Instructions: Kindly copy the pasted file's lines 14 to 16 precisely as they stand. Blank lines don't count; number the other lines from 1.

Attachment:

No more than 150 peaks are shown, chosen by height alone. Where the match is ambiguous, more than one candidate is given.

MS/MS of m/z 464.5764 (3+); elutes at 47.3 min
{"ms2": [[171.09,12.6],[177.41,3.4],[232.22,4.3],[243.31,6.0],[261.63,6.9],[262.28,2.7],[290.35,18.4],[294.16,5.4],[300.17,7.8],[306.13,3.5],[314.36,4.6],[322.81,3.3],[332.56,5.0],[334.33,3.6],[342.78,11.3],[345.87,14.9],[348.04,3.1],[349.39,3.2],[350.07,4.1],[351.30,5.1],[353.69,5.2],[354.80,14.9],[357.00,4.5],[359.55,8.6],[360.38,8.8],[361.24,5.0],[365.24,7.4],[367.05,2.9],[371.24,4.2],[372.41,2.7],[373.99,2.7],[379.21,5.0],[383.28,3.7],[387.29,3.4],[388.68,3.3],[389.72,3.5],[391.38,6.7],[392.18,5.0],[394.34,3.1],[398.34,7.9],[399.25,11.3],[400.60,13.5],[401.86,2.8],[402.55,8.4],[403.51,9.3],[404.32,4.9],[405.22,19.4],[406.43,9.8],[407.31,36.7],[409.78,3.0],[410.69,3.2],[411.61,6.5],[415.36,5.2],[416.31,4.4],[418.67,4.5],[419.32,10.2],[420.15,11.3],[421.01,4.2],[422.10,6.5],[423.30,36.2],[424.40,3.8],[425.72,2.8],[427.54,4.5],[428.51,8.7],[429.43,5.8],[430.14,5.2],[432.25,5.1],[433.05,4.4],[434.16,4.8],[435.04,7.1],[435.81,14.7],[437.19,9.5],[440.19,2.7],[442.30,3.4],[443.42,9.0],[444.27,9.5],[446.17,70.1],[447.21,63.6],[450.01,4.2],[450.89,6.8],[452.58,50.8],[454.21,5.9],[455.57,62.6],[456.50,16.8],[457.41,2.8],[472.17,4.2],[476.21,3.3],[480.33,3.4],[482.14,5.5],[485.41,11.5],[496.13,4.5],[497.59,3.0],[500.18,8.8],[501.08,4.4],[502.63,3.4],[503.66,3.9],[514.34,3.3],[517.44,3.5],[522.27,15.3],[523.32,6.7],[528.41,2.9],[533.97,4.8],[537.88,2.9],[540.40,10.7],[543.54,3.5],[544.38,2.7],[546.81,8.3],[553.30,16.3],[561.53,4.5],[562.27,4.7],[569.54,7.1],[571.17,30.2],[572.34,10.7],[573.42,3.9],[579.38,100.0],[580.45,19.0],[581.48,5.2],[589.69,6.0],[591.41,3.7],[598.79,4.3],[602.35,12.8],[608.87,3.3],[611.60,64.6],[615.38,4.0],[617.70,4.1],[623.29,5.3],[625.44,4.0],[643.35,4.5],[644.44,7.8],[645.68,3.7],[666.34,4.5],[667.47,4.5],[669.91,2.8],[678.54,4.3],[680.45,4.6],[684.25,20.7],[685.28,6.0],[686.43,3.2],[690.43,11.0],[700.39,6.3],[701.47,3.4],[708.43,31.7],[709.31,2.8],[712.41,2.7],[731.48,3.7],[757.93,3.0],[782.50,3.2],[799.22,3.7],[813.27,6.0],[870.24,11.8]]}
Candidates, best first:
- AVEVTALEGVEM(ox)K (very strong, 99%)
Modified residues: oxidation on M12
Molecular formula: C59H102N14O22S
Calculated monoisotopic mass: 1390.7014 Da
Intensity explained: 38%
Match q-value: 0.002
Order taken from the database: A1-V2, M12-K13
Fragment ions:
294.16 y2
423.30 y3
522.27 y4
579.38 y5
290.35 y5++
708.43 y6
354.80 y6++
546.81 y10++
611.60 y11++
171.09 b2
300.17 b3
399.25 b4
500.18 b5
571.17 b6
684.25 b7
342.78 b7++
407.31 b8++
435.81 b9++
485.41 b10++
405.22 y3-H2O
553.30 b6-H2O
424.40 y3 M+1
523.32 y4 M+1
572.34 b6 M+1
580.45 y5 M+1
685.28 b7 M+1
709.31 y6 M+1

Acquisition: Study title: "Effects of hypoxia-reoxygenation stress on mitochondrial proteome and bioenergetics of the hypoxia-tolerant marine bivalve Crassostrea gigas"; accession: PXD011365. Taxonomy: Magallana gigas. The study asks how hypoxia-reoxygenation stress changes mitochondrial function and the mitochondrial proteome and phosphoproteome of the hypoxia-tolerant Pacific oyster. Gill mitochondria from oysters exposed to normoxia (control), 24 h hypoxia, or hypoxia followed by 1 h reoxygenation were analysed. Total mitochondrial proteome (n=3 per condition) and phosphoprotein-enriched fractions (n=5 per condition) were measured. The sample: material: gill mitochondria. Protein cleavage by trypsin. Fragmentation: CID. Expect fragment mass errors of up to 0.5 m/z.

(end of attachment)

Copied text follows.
423.30 y3
522.27 y4
579.38 y5